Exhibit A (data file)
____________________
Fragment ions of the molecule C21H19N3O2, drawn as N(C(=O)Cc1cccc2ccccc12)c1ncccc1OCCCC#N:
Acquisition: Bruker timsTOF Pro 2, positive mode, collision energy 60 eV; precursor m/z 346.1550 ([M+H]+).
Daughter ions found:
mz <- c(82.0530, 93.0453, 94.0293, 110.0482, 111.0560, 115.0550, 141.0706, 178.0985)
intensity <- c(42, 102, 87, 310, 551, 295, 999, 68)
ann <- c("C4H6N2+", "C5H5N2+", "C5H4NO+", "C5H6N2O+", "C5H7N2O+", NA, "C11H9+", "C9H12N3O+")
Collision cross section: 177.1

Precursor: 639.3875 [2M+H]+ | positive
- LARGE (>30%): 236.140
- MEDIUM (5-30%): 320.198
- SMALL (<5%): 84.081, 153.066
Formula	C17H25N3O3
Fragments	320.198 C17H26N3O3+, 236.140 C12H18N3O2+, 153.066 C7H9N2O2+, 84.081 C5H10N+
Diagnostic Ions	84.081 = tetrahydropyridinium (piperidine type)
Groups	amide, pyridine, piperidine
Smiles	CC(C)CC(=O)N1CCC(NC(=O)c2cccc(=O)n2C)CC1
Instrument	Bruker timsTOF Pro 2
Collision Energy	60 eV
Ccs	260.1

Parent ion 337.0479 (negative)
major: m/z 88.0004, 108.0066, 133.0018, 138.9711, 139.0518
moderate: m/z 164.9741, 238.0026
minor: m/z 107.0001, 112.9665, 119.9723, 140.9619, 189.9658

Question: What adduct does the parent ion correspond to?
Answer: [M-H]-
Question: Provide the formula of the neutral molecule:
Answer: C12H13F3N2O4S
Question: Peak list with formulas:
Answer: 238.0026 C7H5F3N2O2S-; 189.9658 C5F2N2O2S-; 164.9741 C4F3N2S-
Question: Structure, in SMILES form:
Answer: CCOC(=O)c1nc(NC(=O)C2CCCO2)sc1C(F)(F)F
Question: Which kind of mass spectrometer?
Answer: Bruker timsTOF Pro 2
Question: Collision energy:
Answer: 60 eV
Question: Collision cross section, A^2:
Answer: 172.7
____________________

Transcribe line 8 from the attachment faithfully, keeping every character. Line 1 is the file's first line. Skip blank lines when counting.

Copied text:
Precursor: 639.3875 [2M+H]+ | positive